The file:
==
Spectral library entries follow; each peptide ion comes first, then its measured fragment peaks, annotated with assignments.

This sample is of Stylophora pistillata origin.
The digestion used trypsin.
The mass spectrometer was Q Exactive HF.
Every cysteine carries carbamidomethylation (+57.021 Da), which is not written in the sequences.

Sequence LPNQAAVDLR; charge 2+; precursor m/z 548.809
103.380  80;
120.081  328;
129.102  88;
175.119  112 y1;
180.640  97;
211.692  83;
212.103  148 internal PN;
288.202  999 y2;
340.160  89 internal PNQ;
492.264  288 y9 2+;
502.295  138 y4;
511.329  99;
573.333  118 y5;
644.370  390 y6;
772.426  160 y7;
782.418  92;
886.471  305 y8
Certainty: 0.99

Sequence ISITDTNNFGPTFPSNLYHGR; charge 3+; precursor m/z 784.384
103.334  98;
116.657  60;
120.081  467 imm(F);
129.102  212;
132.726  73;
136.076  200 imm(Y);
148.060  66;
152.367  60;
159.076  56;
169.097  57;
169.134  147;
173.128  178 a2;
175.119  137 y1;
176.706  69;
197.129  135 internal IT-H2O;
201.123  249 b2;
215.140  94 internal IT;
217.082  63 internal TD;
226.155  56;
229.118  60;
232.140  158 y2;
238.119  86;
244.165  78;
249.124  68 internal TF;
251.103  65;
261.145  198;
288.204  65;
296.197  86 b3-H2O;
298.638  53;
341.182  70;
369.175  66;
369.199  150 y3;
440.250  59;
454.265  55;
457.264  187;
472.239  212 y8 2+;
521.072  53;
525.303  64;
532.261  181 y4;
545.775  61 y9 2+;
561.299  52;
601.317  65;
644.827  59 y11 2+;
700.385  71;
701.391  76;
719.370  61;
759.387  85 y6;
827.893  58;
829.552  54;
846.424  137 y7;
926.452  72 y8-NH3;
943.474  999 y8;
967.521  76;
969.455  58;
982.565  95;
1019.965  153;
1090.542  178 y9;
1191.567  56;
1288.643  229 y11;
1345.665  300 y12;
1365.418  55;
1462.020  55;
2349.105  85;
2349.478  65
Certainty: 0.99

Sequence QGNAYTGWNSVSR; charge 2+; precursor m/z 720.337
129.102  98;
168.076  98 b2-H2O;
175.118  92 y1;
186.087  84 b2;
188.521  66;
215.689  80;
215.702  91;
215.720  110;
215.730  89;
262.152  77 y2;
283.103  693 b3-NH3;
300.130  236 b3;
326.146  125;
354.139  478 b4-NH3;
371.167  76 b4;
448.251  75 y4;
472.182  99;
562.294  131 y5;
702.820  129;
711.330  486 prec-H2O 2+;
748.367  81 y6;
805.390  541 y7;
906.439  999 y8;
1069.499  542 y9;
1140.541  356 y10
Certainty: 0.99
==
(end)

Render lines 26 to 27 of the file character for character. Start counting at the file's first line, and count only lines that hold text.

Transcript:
103.334  98;
116.657  60;